Does the same mechanism exist to motivate the assumption that charities (or cause-areas, research areas, etc.) will always be operating at an output level where they face diminishing returns? In some cases, maybe. For example, if the against malaria foundation were facing increasing returns, it could borrow money to expand, advertise that it can now do good for a much lower cost, attract donations away from competing charities, and use those donations to pay off the expansion. This scenario seems plausible because many AMF donors are rational and strategic in their donation decisions, and so they will predictably increase donations if the charity has increased cost-effectiveness. In other cases, however, it seems less likely that donors will be so strategic. Let’s say that a certain type of climate change mitigation research is facing increasing returns to scale. Are we confident that research institutes in this area can convince enough donors to finance an expansion? It’s very difficult to find out in the first place whether increasing returns exist, and it would be even more difficult to convince donors, many of whom do not make philanthropic decisions in the most rational way, to increase their donations in response to this.
I’d also note that constant returns to scale is a common assumption to make within economics, particularly at the industry level, which may be comparable to the cause-level for altruistic opportunities.
These considerations make me skeptical of assuming diminishing returns for altruistic opportunities. I’d like to hear if there’s been any relevant work done on this topic (either within EA organizations or within general academia). Increasing returns is a fairly common topic within economics, so I figure there is plenty of relevant research out there on this.
Relation to 80,000 Hours Cause Prioritization Framework
The commentary above leads us to question the usefulness of the neglectedness heuristic. Now I’d like to examine how this consideration would impact cause-prioritization when viewed through 80,000 Hours’ problem framework, presented here.
The 80,000 approach breaks marginal impact into three ratios corresponding to scale, solvability, and neglectedness:
This decomposition will always work as long as you can correctly estimate the values for scale, solvability, and neglectedness (whether it is the most useful way to break down the problem is another story, but it will certainly work if the numbers can be estimated correctly). Now, looking a bit closer at the neglectedness score, this can be rewritten as:
So our value for neglectedness is determined completely by how many resources are going toward the cause or problem. This means that it is not affected by any judgements about the link between neglectedness and marginal impact. Instead, such judgements will have to impact our estimates of solvability. If there is a sufficiently strong correlation between neglectedness and marginal impact, then we would expect there to be zero correlation between neglectedness and solvability. (Why zero? Because solvability is defined in terms of percentage increase in resources. If all problems yield the same amount of good when funding is doubled, then problems with less funding will have a larger marginal impact because it is easier to double their funding). If there is no correlation between neglectedness and marginal impact, then we would expect for there to be a negative correlation between neglectedness and solvability.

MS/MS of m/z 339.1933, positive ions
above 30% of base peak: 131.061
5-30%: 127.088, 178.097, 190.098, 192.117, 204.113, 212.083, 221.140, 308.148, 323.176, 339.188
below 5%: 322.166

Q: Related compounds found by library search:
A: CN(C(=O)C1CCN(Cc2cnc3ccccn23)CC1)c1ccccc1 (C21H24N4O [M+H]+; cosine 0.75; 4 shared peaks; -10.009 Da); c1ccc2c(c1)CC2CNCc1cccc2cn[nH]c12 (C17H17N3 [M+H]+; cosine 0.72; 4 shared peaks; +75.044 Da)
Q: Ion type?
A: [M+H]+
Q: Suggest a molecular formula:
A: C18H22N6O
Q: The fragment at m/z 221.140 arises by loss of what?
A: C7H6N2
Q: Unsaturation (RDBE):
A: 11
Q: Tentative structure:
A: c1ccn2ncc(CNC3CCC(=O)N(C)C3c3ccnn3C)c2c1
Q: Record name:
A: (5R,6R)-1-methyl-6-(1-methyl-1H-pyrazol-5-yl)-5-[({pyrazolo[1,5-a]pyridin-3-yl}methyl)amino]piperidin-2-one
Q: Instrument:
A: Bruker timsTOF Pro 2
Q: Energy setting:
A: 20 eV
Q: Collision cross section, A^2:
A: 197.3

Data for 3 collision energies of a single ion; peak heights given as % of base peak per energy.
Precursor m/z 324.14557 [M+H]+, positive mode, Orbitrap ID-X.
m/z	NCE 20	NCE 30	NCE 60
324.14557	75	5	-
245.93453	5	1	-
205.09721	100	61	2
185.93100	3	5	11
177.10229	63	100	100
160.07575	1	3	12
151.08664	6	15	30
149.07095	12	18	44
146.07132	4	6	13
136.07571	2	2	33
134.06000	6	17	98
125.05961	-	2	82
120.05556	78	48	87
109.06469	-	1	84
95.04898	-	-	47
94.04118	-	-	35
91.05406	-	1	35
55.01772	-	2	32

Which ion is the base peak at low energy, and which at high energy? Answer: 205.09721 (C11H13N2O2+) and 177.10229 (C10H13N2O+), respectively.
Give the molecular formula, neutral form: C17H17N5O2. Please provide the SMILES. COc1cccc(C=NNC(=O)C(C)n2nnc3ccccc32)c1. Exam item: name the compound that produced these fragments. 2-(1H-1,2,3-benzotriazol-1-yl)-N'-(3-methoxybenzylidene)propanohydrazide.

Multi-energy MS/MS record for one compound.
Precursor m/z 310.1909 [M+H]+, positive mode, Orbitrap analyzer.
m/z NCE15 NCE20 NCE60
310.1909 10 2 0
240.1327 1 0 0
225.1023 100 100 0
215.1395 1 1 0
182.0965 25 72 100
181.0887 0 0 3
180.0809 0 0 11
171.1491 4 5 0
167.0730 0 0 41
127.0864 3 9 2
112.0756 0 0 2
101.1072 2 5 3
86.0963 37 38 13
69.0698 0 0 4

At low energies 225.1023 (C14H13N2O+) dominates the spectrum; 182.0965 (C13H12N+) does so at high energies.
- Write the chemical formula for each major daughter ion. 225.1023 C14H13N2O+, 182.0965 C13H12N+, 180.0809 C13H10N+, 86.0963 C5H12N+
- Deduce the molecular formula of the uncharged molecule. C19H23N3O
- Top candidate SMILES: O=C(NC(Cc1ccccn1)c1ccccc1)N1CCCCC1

If we look at the scores that 80,000 hours gives to various problems, we see that measures of solvability are nearly constant. This leads to nearly no correlation between neglectedness and solvability, which leads to a large positive correlation between neglectedness and marginal impact (in the article "total score" = marginal impact). While I’m not sure how the solvability scores were determined, I would expect that the idea that there’s a strong link between neglectedness and marginal impact due to diminishing returns played a role, as it is mentioned multiple times in the general cause prioritization article.
If my argument presented above is correct, and there’s reason to doubt the link between neglectedness and marginal impact, then we may want to use a prior that neglectedness and solvability are negatively correlated. Furthermore, we may want to use other heuristics, such as the value conflict measure mentioned earlier, to better estimate solvability. Finally, if we allow for increasing returns to scale, we would want to adjust our priors on the correlation between neglectedness and solvability to be even more negative (not to mention the fact that prioritization based on marginal impact may not be the best option when one faces increasing returns).